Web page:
Bryn Mawr Classical Review 2000.10.15
Marta Anna Wlodarczyk, Pyrrhonian Inquiry. Cambridge Philological Society Supplementary volume no. 25. Pp. x, 72. ISBN 0-906014-24-7. £15.
Reviewed by James Warren, Magdalene College, Cambridge (email@example.com)
Word count: 1906 words
This concise monograph, originally one half of a Cambridge Ph.D. thesis,1 offers a new perspective on the method and aims of Pyrrhonist philosophy as expounded by Sextus Empiricus in outlines of Pyrrhonism (PH) and Adversus Mathematikos (M). Two themes are especially prominent: 1. What is the scope of Pyrrhonist doubt? and 2. What is the motivation for Pyrrhonist inquiry? These are familiar questions, and anyone aware of the recent discussion of such topics will no doubt be concerned that this is not a novel agenda,2 but Wlodarczyk (W.) provides a thoughtful and fresh look at these two questions by concentrating on the method which Sextus outlines.
After an introduction which surveys recent work and begins to distinguish W.'s own position, she turns in section II to discuss the Five Modes of Agrippa. She rightly sees these as the major weapon in Sextus' armoury which transform the diaphôniai generated by Aenesidemus' modes into undecidable conflicts. Suspension of belief (epochê) is the inevitable result. (The other stage in the process, isostheneia is tackled much later, in Section VII.) Some of this ground has been covered before,3 but W. takes it as a starting point. If this is the 'sceptical method,' with what is it to be contrasted?
Section III, 'Dogmatism,' looks again at the notorious passage of PH 1.13. W. argues that a Pyrrhonist not only opposes assent to 'the non-evident' (adêla), but also to 'the evident' if this is understood as evident 'in the dogmatic sense' introduced by M 8.316ff.: some things are 'believed to be evident' but are in fact not so. In other words, by casting doubt on any dogmatic criterion of truth the sceptic can cast doubt on things thought evident by a particular dogmatic school. By distinguishing these senses of 'evident' W. makes PH 1.13 compatible with her view of a scepticism not confined to doubting philosophical theories.
Section IV, 'Epochê,' assesses the scope of suspension of belief. W. surveys Sextus' comments about the sort of things which can be brought into diaphônia and argues that Pyrrhonism is primarily a reaction to dogmatism, motivated by the controversies and contradictions between various opinions. But she also contrasts her view with Barnes' picture of therapeutic Pyrrhonism. More than merely producing suspension of judgement over controversies about which the inquirer is already aware, scepticism is a propensity for seeing diaphôniai (29). So W. argues that the sceptic does not merely cure pre-existing worries. He will seek out things to be anxious about and try to resolve them, and will inquire in such a way as to reach epochê once again.
Some of the ramifications of this stance could be further pursued, and there may be some tension between the model W. proposes for the motivation of scepticism and her conclusions about its scope. If Pyrrhonists have a 'propensity to see anomalies,' is scepticism therefore a propensity to see ever more potential sources of anxiety? On this view, it seems, Pyrrhonism is not only parasitic on worry and dogmatism, but once set in motion by such worry it gains momentum until it arrives at the greatest possible scope of doubt. All the same, W. will later wish to check the advance of Pyrrhonist doubt into certain classes of proposition and allow the sceptic to retain some beliefs.
Elsewhere W. characterises the sceptic as 'the philosopher who has a propensity to see anomalies in things, who is puzzled about a great number of issues (both philosophical and everyday), who is aware of disagreement between ordinary people and well acquainted with controversies in the philosophical world' (31). Two questions occur to me: first, is this a picture of someone about to become a Pyrrhonist, or someone already some distance along the Sextan path? If the former, how does this differ significantly from a budding Epicurean or Stoic? If the latter, what was the Pyrrhonist like before becoming a Pyrrhonist? And how does an inquirer change as he progresses further along this Pyrrhonist road? These are important questions and ought to be pursued.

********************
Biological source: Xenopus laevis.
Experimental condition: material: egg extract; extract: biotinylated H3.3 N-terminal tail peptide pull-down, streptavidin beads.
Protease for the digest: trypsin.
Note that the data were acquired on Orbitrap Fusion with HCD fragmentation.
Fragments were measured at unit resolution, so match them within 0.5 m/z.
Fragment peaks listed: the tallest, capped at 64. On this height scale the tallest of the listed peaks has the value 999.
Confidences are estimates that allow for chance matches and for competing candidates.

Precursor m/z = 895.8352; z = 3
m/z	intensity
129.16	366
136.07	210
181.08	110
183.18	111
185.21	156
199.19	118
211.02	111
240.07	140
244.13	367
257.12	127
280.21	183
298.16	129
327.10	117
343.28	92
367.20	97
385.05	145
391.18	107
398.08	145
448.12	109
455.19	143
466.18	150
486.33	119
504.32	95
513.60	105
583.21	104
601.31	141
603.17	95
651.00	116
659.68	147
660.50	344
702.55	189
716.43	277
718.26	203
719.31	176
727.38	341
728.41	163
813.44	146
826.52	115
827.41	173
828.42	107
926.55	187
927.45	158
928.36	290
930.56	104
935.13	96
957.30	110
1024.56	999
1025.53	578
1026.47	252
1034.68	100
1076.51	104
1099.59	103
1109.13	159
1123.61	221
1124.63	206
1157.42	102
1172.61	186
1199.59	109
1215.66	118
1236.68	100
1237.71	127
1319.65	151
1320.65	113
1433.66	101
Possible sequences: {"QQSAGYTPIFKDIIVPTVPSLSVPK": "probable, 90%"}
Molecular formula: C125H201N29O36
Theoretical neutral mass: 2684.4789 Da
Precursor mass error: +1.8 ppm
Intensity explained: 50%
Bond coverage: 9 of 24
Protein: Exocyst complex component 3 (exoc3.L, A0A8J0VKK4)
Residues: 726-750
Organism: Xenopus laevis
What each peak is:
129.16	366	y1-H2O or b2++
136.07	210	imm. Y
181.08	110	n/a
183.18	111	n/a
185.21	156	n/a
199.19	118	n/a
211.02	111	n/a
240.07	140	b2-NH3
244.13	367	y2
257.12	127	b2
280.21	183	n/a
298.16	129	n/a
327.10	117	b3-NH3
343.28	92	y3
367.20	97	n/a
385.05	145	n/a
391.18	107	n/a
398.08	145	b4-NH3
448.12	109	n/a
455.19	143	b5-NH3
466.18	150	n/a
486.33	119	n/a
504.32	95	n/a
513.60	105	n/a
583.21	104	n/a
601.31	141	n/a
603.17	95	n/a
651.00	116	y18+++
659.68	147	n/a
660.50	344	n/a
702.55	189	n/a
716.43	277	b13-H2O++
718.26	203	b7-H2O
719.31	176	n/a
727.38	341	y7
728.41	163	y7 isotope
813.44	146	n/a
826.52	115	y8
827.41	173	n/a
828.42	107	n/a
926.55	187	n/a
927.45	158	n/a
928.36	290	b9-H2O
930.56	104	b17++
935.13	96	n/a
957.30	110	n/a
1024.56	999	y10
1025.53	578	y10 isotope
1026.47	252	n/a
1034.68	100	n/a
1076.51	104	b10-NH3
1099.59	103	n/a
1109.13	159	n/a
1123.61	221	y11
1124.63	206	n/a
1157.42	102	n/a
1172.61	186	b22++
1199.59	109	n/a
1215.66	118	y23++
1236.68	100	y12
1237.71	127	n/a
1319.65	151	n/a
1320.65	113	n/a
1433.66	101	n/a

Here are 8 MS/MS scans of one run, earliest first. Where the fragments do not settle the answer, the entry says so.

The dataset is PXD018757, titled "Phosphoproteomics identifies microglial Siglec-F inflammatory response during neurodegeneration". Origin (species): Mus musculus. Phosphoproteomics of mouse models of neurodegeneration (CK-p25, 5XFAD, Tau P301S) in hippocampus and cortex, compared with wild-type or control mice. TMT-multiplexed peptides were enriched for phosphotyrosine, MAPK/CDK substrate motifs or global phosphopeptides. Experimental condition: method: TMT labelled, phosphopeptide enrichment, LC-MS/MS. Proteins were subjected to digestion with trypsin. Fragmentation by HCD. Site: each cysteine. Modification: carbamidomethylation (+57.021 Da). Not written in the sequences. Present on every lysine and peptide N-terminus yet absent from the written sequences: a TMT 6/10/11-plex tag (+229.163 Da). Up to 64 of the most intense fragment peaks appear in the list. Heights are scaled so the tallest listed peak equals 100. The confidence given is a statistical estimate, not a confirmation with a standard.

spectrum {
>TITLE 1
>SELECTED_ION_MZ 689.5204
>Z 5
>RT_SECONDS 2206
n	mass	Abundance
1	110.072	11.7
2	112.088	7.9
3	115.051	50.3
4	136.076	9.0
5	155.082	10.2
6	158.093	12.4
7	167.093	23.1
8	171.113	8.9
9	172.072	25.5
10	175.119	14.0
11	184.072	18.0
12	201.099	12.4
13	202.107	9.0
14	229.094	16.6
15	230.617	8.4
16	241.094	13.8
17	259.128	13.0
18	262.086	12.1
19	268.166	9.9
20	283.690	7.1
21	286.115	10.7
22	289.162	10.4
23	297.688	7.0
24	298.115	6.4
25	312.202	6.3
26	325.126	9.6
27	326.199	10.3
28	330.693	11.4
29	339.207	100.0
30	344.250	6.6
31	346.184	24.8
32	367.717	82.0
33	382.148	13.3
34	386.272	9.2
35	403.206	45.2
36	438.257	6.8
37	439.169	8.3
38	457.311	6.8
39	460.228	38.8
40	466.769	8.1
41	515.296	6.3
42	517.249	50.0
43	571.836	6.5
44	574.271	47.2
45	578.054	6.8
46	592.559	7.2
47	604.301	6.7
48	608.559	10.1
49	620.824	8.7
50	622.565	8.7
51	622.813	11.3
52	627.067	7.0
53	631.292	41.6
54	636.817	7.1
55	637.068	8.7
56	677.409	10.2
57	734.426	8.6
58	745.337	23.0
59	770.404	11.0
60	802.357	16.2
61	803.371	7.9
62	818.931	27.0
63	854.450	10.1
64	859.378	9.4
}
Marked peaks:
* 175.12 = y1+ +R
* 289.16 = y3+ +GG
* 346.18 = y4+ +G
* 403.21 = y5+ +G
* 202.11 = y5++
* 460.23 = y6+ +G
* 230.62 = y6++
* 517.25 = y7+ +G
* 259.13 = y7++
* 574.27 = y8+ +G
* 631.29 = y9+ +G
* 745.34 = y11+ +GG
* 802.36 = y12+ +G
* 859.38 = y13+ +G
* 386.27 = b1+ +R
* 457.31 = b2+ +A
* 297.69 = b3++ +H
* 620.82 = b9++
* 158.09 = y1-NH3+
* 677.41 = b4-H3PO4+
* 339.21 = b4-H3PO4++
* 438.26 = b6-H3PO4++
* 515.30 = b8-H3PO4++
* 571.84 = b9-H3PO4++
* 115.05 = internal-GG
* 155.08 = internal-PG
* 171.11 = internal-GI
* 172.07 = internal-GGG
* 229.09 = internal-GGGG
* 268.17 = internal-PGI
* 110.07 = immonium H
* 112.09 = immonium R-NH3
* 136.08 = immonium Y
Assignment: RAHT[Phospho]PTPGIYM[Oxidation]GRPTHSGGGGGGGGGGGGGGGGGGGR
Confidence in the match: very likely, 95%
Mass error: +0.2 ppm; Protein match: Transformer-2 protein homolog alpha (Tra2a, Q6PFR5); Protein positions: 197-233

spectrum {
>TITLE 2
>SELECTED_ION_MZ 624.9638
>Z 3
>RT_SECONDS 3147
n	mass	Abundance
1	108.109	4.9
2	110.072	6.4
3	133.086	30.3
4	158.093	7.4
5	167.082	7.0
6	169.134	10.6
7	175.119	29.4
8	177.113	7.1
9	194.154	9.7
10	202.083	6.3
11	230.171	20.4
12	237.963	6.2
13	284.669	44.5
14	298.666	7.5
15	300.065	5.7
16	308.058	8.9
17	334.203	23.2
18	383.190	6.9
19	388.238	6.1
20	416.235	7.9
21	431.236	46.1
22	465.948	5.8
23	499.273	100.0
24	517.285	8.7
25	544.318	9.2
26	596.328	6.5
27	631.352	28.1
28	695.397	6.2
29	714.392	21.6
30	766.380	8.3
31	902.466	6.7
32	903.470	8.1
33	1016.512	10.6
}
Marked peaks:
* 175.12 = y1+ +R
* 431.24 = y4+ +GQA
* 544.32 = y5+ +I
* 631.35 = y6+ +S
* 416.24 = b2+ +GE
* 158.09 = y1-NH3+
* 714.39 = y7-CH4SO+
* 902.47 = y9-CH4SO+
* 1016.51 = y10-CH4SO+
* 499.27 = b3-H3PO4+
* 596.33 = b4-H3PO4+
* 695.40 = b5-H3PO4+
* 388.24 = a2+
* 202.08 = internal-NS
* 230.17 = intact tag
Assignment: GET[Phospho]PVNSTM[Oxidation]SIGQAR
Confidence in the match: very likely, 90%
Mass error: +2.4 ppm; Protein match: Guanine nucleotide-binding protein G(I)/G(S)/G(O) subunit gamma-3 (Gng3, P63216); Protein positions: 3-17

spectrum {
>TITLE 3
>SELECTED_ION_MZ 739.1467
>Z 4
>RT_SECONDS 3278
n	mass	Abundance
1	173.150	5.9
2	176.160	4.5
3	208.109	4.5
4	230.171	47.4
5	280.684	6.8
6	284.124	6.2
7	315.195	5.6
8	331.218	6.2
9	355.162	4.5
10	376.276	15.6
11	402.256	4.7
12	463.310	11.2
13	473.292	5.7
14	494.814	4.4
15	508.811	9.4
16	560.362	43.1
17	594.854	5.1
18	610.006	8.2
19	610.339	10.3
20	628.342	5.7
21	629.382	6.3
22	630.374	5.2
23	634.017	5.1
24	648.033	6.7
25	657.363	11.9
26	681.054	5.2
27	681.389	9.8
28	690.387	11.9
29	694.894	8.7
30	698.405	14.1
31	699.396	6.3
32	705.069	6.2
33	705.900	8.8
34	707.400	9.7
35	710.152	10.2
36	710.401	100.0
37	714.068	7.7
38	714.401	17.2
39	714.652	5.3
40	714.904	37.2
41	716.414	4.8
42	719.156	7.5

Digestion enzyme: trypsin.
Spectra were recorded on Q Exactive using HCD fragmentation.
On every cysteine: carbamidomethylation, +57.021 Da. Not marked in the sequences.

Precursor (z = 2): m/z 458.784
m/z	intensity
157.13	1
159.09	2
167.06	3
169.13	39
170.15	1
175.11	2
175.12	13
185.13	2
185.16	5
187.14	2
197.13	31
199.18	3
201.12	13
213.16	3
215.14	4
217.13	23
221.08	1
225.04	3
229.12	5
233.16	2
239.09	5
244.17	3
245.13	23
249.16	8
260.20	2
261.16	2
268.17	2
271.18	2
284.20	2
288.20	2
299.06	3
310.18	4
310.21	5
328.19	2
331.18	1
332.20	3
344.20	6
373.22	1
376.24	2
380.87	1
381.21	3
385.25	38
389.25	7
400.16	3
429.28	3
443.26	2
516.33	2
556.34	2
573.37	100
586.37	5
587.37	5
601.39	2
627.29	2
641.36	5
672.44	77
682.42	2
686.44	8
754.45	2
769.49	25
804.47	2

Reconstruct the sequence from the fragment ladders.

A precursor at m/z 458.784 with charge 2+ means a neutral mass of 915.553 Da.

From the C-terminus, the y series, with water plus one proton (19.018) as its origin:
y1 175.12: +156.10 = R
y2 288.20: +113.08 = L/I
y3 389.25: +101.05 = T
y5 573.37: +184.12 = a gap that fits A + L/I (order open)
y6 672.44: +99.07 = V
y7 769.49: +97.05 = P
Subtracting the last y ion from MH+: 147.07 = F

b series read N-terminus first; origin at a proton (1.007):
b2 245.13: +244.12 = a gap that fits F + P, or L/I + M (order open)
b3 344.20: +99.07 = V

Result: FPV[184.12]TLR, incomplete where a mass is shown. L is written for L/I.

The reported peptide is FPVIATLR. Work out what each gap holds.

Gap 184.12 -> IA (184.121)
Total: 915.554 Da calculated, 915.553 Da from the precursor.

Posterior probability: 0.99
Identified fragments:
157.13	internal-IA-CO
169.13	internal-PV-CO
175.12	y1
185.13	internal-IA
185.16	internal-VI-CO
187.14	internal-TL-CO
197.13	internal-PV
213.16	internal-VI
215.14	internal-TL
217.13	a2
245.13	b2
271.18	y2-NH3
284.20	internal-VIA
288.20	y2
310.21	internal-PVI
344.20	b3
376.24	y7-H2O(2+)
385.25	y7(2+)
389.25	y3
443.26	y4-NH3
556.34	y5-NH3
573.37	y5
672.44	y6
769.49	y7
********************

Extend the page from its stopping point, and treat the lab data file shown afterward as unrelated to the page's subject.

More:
Second, the awareness of disagreement or even the propensity to see it is not sufficient to make someone a Pyrrhonist. Plenty of self-assured dogmatists can see that people disagree; they just consider themselves to be right and the others wrong. The Pyrrhonist must in addition have accepted the idea that these controversies must be resolved according to the model of inquiry familiar from PH. But here again there is some difficulty in putting clear water between the Pyrrhonist and the dogmatist. W. often (for example, in the treatment of the Five Modes) places her Pyrrhonist in a dialectical context with some dogmatist. But the Five Modes do not invoke reasoning confined to Pyrrhonist inquiry; they deal quite generally with the rules of justification and deduction. Surely dogmatists also justify their positions and often take up and argue against opposing opinions. Or do they merely (and perhaps wrongly) think that their positions are justified? If the latter, then is Pyrrhonism simply a more thorough investigation of grounds for belief than found elsewhere? If dogmatists only thought a bit harder would they be forced to become Pyrrhonists? In her concluding remarks to Section VII, W. again argues that the sceptic's method differs radically from the dogmatist's, even suggesting that this is the greatest diaphônia of all (63). But if so, should the sceptic inquire into and eventually suspend judgement on this question too? W. leaves this last question hanging, but it ought to be resolved, especially given that she rests so much on a distinctive method of 'Pyrrhonist inquiry.'
The next sections turn to the question of what is left for the sceptic after all this doubt. Most pressing, is there enough left for the sceptic to navigate around the world and avoid the old accusation of apraxia? W. now expands the scope of what the sceptic does not doubt and tries to exempt some beliefs from what has seemed so far to be a relentless tide of expanding suspension of judgement.